NEWINGTON, N.H.—Robert Donofrio has spent five holiday seasons tending to customers at a Sears store in this city an hour north of Boston. Nothing compares to the dystopian scenes the 68-year-old is witnessing this year from behind a glass jewelry case during the store’s final days.
Neon-yellow posters declare: “Everything must go!” Lines stretch so long that staffers have put up a hand-drawn sign to corral customers for checkout. On a recent Sunday, one shopper walked out with an undressed mannequin priced at $75.
“It’s a horror show,” said Mr. Donofrio, a former Boston paramedic. “People are screaming and shouting and pushing each other. It’s like Black Friday at
This is the last Christmas at Sears for thousands of workers across the country after
filed for bankruptcy protection in October and announced plans to close roughly 200 Sears and Kmart stores. The fate of the company is still playing out in bankruptcy court, with hedge-fund billionaire and Sears Chairman Edward Lampertasking a judge to save some stores and other creditors pushing to liquidate the entire chain.
For employees whose locations are closing, this is a holiday season tinged with nostalgia, sadness, bitterness, uncertainty and, perhaps most of all, stress. The promise of deep discounts has drawn customers back to Sears, making the day-to-day job more difficult, said a dozen employees interviewed by The Wall Street Journal this month.
A checkout counter at a Sears store slated to close in Garden City, N.Y., on a Saturday afternoon in December. The promise of deep discounts has drawn customers back to stores.
Chip Cutter/The Wall Street Journal
Shoppers, meanwhile, want to reminisce. They tell workers about the first tool set they bought at Sears and recall childhoods spent circling items in the company’s Christmas catalog. They remember Sears as the mighty company that once built homes by shipping materials by rail.
While she shopped for discounted Christmas village items, Marcia Michaud of Berwick, Maine, started talking with a stranger about the store’s demise. “It’s such a shame,” she said.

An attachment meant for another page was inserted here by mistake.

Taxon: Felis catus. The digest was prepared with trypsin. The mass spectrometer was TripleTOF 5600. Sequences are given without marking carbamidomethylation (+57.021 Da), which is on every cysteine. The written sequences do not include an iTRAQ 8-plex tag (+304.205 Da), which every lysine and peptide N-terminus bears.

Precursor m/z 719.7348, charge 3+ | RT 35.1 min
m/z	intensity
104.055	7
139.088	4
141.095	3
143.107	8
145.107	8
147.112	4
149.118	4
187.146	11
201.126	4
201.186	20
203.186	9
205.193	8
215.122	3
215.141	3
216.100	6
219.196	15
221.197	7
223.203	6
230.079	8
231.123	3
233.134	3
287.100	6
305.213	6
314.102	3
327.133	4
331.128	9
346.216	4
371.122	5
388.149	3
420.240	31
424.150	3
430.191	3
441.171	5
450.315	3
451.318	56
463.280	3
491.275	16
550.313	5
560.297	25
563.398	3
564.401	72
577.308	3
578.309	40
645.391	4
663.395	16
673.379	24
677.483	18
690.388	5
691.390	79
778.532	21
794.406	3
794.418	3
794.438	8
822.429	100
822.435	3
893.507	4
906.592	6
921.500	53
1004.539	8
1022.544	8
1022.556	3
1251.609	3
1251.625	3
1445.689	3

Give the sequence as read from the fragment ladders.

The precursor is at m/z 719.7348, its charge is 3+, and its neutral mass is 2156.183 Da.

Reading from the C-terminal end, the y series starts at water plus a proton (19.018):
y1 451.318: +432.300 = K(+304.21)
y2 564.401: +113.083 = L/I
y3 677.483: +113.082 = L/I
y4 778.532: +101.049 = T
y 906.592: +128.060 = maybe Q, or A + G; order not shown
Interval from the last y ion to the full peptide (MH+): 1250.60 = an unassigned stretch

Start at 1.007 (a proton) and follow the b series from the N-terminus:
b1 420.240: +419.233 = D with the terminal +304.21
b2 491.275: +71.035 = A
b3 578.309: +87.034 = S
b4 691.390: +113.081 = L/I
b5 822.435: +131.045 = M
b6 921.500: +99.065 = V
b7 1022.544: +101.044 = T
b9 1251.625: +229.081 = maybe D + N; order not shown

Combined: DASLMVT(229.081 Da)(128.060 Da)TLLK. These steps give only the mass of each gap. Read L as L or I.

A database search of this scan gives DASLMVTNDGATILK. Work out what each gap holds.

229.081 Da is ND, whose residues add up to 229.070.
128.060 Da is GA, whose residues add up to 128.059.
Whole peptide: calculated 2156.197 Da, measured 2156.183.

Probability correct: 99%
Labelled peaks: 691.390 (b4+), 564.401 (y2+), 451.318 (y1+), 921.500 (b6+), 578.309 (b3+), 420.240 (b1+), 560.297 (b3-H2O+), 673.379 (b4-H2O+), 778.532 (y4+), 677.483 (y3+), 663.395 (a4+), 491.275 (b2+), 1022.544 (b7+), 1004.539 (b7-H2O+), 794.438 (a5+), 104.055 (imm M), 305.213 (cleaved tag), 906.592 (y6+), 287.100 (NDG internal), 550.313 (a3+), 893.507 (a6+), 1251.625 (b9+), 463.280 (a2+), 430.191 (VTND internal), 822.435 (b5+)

The Wall Street Journal visited six closing Sears stores across four states over the past couple of weeks. As workers reflected on their tenures, some were sentimental, and others fed up, sick of reliving memories. One worker in Natick, Mass., likened the multiweek going-out-of-business sale to attending a funeral daily. In Waterford, Conn, Ahyvon Evans, who has worked at the store for three months, said many customers ask how much longer the store will remain open, and how she will fare once it does shut its doors.
Adding to the uncertainty: Many employees said they don’t know when their stores will close and they will be out of a job. Mr. Donofrio said he initially believed his store would shut its doors at the end of January, a date that later shifted to Jan. 16, Jan. 13, and now Jan. 6.
“Protecting the interests of Sears’ associates and all stakeholders has and will continue to be a priority for the management, board and restructuring committee of Sears,” a Sears representative said.
While the closing stores remain open, they are busy. At a multilevel Sears in Garden City, N.Y., a checkout line snaked halfway across one floor. A nearby row of lighted, artificial Christmas trees stood for sale, marked down 50%. In the basement appliances section, salesman Ricardo F. Pierre, who has worked at the store for 20 years, rarely stopped moving. He opened stainless-steel refrigerator doors, pointing out features to customers and walking them through warranty options. Fluent in four languages, he answered questions from customers in English and Spanish. Those who preferred an answer in French or Creole could have gotten it, too.